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August 22, 2022

Point Carbon Zero: playing safe while trying to save the world

Sustainability is becoming a fintech mainstay, with initiatives launching across the globe.

Sustainability is emerging as a safe bet for fintech players, with bold new initiatives encouraging its spread through the industry globally. Momentum ratcheted up a notch last month with the launch of the Point Carbon Zero programme in Singapore.

The goal of the joint initiative by the Monetary Authority of Singapore and Google Cloud, a cloud computing service provider, is to drive the innovation, incubation and scaling of climate fintech solutions in Asia.

This entails a collaboration under Project Greenprint, a project MAS launched in December 2020. This seeks to use climate fintech solutions to bolster financial sector access to accurate and granular climate-related data, for more efficient deployment of capital towards green and sustainable projects.

In support of Point Carbon Zero, Google Cloud will launch one of the world’s first open-source cloud platforms dedicated to climate finance, to facilitate the deployment and adoption of these climate fintech solutions.

Collaborative efforts

One local bank that expects to participate in the initiative is DBS Singapore, which has already worked with both MAS and Google Cloud on sustainability initiatives. One such initiative was the launch of an accelerator in co-operation with Google, the Sustaintech Xcelerator, whose first cycle focused on monitoring, reporting and validation.

All parties have experience in this area. MAS, for example, has already undertaken a major fintech drive in creating APIX, an open-architecture platform that supports financial innovation and inclusion globally. Meanwhile, Google Cloud has leveraged its own platforms and cloud storage with programmes such as Geo for Good, an initiative that helps non-profits, scientists and others to leverage mapping technology.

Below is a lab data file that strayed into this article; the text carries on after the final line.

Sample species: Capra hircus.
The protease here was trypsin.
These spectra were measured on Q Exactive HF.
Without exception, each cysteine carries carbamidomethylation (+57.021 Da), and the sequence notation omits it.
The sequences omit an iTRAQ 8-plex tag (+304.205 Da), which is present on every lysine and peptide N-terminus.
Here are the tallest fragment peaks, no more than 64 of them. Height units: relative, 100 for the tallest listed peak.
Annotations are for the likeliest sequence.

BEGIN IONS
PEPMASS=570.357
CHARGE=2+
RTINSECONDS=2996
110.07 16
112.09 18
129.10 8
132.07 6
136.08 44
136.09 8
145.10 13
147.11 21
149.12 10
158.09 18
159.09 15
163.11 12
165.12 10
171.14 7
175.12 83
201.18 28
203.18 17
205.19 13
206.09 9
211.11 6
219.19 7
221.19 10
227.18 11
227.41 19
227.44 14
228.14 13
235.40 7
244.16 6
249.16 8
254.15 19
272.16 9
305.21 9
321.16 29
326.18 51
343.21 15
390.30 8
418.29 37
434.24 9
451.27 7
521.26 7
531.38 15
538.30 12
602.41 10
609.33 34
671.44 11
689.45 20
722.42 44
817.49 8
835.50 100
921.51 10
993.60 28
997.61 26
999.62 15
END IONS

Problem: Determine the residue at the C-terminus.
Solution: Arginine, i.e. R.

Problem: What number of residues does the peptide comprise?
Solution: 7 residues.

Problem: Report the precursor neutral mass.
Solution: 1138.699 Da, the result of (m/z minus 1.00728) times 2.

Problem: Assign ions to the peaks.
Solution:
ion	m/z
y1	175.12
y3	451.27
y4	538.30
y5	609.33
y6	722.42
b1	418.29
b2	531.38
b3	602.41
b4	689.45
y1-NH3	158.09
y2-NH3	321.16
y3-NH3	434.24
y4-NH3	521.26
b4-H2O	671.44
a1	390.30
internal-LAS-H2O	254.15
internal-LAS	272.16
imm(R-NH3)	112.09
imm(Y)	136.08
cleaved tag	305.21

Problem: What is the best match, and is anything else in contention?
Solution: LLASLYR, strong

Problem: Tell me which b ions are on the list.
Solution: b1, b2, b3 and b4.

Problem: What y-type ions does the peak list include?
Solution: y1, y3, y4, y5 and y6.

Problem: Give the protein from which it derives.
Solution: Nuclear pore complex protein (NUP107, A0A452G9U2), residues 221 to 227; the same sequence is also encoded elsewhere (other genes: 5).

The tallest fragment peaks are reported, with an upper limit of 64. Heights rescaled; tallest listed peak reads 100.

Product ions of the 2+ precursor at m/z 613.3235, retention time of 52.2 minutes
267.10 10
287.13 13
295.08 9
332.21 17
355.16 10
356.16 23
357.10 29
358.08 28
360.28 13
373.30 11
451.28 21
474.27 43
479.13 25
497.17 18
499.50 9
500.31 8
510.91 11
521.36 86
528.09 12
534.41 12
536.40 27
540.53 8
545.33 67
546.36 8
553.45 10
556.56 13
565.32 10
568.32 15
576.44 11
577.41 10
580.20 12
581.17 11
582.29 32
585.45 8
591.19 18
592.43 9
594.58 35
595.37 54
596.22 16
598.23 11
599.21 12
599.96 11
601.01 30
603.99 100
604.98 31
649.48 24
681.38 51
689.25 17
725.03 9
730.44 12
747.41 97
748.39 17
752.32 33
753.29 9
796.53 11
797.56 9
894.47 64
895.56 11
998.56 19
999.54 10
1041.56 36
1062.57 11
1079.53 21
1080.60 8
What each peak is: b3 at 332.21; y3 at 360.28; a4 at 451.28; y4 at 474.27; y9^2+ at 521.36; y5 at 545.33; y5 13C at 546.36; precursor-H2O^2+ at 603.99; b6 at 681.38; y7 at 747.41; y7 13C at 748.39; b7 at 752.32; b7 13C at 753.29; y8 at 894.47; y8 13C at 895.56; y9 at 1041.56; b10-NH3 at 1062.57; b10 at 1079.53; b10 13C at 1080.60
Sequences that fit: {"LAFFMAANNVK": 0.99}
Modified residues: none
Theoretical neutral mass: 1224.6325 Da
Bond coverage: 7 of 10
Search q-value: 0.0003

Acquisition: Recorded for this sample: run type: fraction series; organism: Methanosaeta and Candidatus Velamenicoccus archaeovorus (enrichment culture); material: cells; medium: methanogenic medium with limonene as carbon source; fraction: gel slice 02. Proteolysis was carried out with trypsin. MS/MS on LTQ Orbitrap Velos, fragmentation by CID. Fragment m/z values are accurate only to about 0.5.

“The biggest friction, when it comes to any nascent space, is getting started,” says Bidyut Dumra, DBS Bank group head of innovation. “Programmes such as these are the much-needed grease to the wheels. There’s mentorship, funding and access to data.

“I’m very optimistic,” he adds. “Any action in this space is good action for co-creation and amplifying a solution.”

The key features of the Point Carbon Zero programme are mentorship and funding, providing access to data, as well as managing carbon footprints and facilitating data sharing.

Singapore can also boast other fintech endeavours. For instance, Singaporean insurer Singlife with Aviva is to become an official signatory of the United Nations’ Principles for Sustainable Insurance.

The PSI act as the global sustainability framework of the UN’s Environment Programme Finance Initiative. First launched in 2012, this purports to be the largest collaborative programme between the UN and the insurance industry addressing environmental, social and governance risks and opportunities.

Sustainability in Asia and beyond

Focus on sustainability in Asia will be stepping up next month when the National Payments Corporation of India, the Fintech Convergence Council and the Payment Council of India will host Global Fintech Fest in Mumbai, whose theme is based around creating a sustainable financial world. The event’s supporters include National Investment Promotion and Facilitation Agency, Startup India and Reserve Bank Innovation Hub.

In Europe last month, Spain’s CaixaBank launched its Climate Risk Unit to underpin its own commitment to sustainability. The aim is for the bank to decarbonise its own activity, and that of its customers, through a sustainable business and management model that includes climate risk in its analysis of customers and operations.

Meanwhile, global ESG modelling and analytics platform BlueOnion has signalled its own commitment by appointing Dr Jeanne Ng as its chief sustainability officer. Ng has more than 30 years’ experience in the environmental consulting and corporate sustainability fields, and is one of Hong Kong’s leading experts in air and greenhouse gas emissions inventories.

Fintech now accounts for more than 50 per cent of all start-up investments globally, but climate fintech is still something of a fledgling sub-segment, according to the F10 Climate Fintech report.

However, as much of the world focuses on the perils of inflation, rising interest rates and a changing climate, fintech globally is pushing ahead with its own endeavours to cut waste and increase sustainability, for which it should be commended.

An earlier version of this article appeared in The Banker.

A service from the Financial Times